Last week, ServiceMaster by Rice began this Pre-Loss Planning series with the basic foundation of what positions and responsibilities were needed to create a successful plan. This week we will go through the important documentation, policy reviews and other more detailed aspects of a pre-loss plan.
Review the Insurance Policy for your Business
The time to recognize problems is prior to an insurance claim. To avoid the surprises commonly encountered in the aftermath of a catastrophic event, review your policy carefully. Pay particular attention to clauses, exclusions, values and limits, business interruption, depreciation and other similar issues. It is strongly recommended that this step be performed in conjunction with your agent or broker.
In the aftermath of a catastrophic event, whether it is an isolated fire, a regional flood or hurricane damage, there is a strong likelihood that one or more government authorities will be involved in the emergency response. Your plan needs to incorporate how those government authorities may impact the recovery of your business.
Should a fire occur, you need to be on the same page as the local fire department. They will want to know that you have an evacuation plan and that all staff members are familiar with the escape routes and the rally point. Your facility should display the proper placards to notify emergency responders of the potential risks and hazards awaiting inside. Proactive discussions with representative of the fire department can help you as you assemble your plan as well as provide an avenue of communication to those authorities that will improve cooperation while helping them understand your priorities.
In the event of an area-wide disaster, it’s very likely that law enforcement will be utilized to bring order and security to the affected region. Municipalities, counties, states and regions each may have a part in the recovery process. Since this varies so drastically from region to region, it is incumbent upon the committee chairperson or their delegate to investigate the policy in their respective district. Gaining access to your facility can be delayed drastically without the proper identification or credentials. By taking these steps in advance, your professional and personal relationship with these agencies may expedite your recovery process.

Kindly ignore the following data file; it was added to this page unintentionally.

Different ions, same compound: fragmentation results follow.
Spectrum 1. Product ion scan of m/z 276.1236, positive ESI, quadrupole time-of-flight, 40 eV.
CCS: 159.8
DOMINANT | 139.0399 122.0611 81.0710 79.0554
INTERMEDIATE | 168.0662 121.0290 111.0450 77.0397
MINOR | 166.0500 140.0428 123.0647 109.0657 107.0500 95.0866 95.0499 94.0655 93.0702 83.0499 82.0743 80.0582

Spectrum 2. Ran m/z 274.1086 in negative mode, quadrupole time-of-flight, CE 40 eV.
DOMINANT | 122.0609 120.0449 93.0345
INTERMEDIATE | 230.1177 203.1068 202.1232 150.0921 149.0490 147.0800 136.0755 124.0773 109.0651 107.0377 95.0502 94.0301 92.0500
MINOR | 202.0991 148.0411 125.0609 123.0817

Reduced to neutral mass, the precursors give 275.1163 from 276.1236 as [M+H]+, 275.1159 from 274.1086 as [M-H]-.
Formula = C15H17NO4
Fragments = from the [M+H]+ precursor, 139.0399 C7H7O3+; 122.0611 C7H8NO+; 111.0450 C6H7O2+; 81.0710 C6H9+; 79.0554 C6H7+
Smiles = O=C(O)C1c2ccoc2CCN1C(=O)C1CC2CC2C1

If you are dealing with a city or municipality it would be useful to know whether it is the Mayor’s office, the police department, the fire marshal or other emergency agency that is the primary contact. If damage is widespread enough to default to county agencies, will it be the sheriff’s department or other civil defense organizations? As the area expands to the state level, the Department of Public Service, the governor and even the National Guard may play a part.
In severely affected regions it is probable that federal government agencies will be in control, such as the Federal Emergency Management Agency. When losses involve suspected foul play such as arson or explosives, the Federal Bureau of Investigation and its special arm, the Bureau of Alcohol, Tobacco and Firearms, will be the controlling authority.
The lesson to be gleaned from these issues is that when an emergency situation arises or is declared many of the variables involved may be beyond your control. By taking the time to determine who the likely participants will be in that time of crisis can drastically accelerate your access and thus your recovery process.
Capital Asset Inventory
In a perfect world, you already have access to a list describing in detail each piece of equipment and machinery. In the real world it is more plausible that such an inventory will need to be constructed. When assembling the inventory, the item should be identified by type, manufacturer, age, original cost including freight, installation, peripherals and modifications. It is not necessary to utilize a third-party vendor to complete a formal list and appraisal; it can be accomplished using internal resources. Often omitted from these inventories are those items which were purchased as general expenses rather than capitalized or whose book value has been amortized and is no longer on the ledger. These items still have value to organizations and to the claims and therefore must be included in the inventory process. The inventory should be updated periodically (at least annually) and recorded. All inventory records should be duplicated, and the second set should be kept in a fire-resistant storage facility off campus.
Again, in a perfect world, all vital records and documents would be duplicated and stored safely off-site while computer files would be backed-up every day. In the real world, documents are kept on-site and are exposed to potential peril, while computer files may go weeks before being stored properly. Problems can and will result if the information on these records must be recreated without an appraisal, inventory or ledger. As a general rule, records managers are some of the most informed and proactive individuals in terms of preparing a contingency plan. As a group they tend to see the value in taking the necessary steps as well as the potential cause and effect of disaster scenarios. While the process is taking shape, it’s important to define what really is considered vital to your organization’s recovery process. Determining factors include federal mandate, business needs and customer demands. In many cases the duplicate may be satisfactory, but some issues require the original document because it’s not only the information on the record, but the condition of the information itself.
In next week’s pre-loss planning blog, ServiceMaster by Rice will complete our guide with final analyses and strategies.